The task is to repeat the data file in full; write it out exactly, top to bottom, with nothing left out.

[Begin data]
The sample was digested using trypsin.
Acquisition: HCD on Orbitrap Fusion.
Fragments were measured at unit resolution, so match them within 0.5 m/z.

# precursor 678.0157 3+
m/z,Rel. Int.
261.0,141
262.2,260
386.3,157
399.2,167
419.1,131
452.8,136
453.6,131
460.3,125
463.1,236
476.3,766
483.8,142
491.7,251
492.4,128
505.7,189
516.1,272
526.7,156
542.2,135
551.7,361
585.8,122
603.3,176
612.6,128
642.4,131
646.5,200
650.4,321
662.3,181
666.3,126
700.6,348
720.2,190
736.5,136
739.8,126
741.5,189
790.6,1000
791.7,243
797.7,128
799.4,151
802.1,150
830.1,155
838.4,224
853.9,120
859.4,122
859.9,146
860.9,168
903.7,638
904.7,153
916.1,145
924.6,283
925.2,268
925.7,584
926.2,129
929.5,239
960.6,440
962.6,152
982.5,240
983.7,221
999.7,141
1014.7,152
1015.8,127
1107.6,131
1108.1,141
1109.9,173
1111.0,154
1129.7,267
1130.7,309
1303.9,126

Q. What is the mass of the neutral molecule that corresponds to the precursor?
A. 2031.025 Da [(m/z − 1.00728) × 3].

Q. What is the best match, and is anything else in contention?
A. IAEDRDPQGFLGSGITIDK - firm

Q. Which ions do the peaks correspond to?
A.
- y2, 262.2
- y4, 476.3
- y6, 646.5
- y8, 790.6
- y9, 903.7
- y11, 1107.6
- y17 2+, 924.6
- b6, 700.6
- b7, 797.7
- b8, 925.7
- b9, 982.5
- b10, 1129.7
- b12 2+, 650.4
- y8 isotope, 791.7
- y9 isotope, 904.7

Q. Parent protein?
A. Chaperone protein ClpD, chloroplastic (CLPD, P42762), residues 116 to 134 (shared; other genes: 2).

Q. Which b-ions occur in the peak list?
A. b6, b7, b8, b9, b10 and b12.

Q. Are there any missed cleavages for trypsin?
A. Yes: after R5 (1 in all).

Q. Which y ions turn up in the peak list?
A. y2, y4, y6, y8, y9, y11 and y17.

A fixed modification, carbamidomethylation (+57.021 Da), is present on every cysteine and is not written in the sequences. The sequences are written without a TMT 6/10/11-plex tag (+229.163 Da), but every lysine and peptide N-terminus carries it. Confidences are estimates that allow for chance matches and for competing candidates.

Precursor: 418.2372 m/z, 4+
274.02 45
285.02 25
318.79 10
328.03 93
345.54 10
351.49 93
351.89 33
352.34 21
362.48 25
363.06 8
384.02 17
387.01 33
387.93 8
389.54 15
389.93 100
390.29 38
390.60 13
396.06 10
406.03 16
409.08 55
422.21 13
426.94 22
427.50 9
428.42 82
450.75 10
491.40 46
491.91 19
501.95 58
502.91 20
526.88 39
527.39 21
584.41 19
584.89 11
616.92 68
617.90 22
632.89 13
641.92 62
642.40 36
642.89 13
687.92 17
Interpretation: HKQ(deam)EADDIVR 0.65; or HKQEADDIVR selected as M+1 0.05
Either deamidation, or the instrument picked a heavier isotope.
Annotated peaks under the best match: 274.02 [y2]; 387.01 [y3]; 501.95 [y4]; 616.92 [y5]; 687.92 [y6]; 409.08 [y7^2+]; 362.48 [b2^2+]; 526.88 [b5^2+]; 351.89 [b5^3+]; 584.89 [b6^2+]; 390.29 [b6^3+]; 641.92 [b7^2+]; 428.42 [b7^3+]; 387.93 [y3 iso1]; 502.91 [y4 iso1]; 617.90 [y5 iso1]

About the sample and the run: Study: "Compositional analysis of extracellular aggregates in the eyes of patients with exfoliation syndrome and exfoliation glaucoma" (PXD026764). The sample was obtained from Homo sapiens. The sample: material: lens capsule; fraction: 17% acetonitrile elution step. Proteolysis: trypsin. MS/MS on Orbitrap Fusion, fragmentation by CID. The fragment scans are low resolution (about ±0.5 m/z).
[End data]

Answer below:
The sample was digested using trypsin.
Acquisition: HCD on Orbitrap Fusion.
Fragments were measured at unit resolution, so match them within 0.5 m/z.

# precursor 678.0157 3+
m/z,Rel. Int.
261.0,141
262.2,260
386.3,157
399.2,167
419.1,131
452.8,136
453.6,131
460.3,125
463.1,236
476.3,766
483.8,142
491.7,251
492.4,128
505.7,189
516.1,272
526.7,156
542.2,135
551.7,361
585.8,122
603.3,176
612.6,128
642.4,131
646.5,200
650.4,321
662.3,181
666.3,126
700.6,348
720.2,190
736.5,136
739.8,126
741.5,189
790.6,1000
791.7,243
797.7,128
799.4,151
802.1,150
830.1,155
838.4,224
853.9,120
859.4,122
859.9,146
860.9,168
903.7,638
904.7,153
916.1,145
924.6,283
925.2,268
925.7,584
926.2,129
929.5,239
960.6,440
962.6,152
982.5,240
983.7,221
999.7,141
1014.7,152
1015.8,127
1107.6,131
1108.1,141
1109.9,173
1111.0,154
1129.7,267
1130.7,309
1303.9,126

Q. What is the mass of the neutral molecule that corresponds to the precursor?
A. 2031.025 Da [(m/z − 1.00728) × 3].

Q. What is the best match, and is anything else in contention?
A. IAEDRDPQGFLGSGITIDK - firm

Q. Which ions do the peaks correspond to?
A.
- y2, 262.2
- y4, 476.3
- y6, 646.5
- y8, 790.6
- y9, 903.7
- y11, 1107.6
- y17 2+, 924.6
- b6, 700.6
- b7, 797.7
- b8, 925.7
- b9, 982.5
- b10, 1129.7
- b12 2+, 650.4
- y8 isotope, 791.7
- y9 isotope, 904.7

Q. Parent protein?
A. Chaperone protein ClpD, chloroplastic (CLPD, P42762), residues 116 to 134 (shared; other genes: 2).

Q. Which b-ions occur in the peak list?
A. b6, b7, b8, b9, b10 and b12.

Q. Are there any missed cleavages for trypsin?
A. Yes: after R5 (1 in all).

Q. Which y ions turn up in the peak list?
A. y2, y4, y6, y8, y9, y11 and y17.

A fixed modification, carbamidomethylation (+57.021 Da), is present on every cysteine and is not written in the sequences. The sequences are written without a TMT 6/10/11-plex tag (+229.163 Da), but every lysine and peptide N-terminus carries it. Confidences are estimates that allow for chance matches and for competing candidates.

Precursor: 418.2372 m/z, 4+
274.02 45
285.02 25
318.79 10
328.03 93
345.54 10
351.49 93
351.89 33
352.34 21
362.48 25
363.06 8
384.02 17
387.01 33
387.93 8
389.54 15
389.93 100
390.29 38
390.60 13
396.06 10
406.03 16
409.08 55
422.21 13
426.94 22
427.50 9
428.42 82
450.75 10
491.40 46
491.91 19
501.95 58
502.91 20
526.88 39
527.39 21
584.41 19
584.89 11
616.92 68
617.90 22
632.89 13
641.92 62
642.40 36
642.89 13
687.92 17
Interpretation: HKQ(deam)EADDIVR 0.65; or HKQEADDIVR selected as M+1 0.05
Either deamidation, or the instrument picked a heavier isotope.
Annotated peaks under the best match: 274.02 [y2]; 387.01 [y3]; 501.95 [y4]; 616.92 [y5]; 687.92 [y6]; 409.08 [y7^2+]; 362.48 [b2^2+]; 526.88 [b5^2+]; 351.89 [b5^3+]; 584.89 [b6^2+]; 390.29 [b6^3+]; 641.92 [b7^2+]; 428.42 [b7^3+]; 387.93 [y3 iso1]; 502.91 [y4 iso1]; 617.90 [y5 iso1]

About the sample and the run: Study: "Compositional analysis of extracellular aggregates in the eyes of patients with exfoliation syndrome and exfoliation glaucoma" (PXD026764). The sample was obtained from Homo sapiens. The sample: material: lens capsule; fraction: 17% acetonitrile elution step. Proteolysis: trypsin. MS/MS on Orbitrap Fusion, fragmentation by CID. The fragment scans are low resolution (about ±0.5 m/z).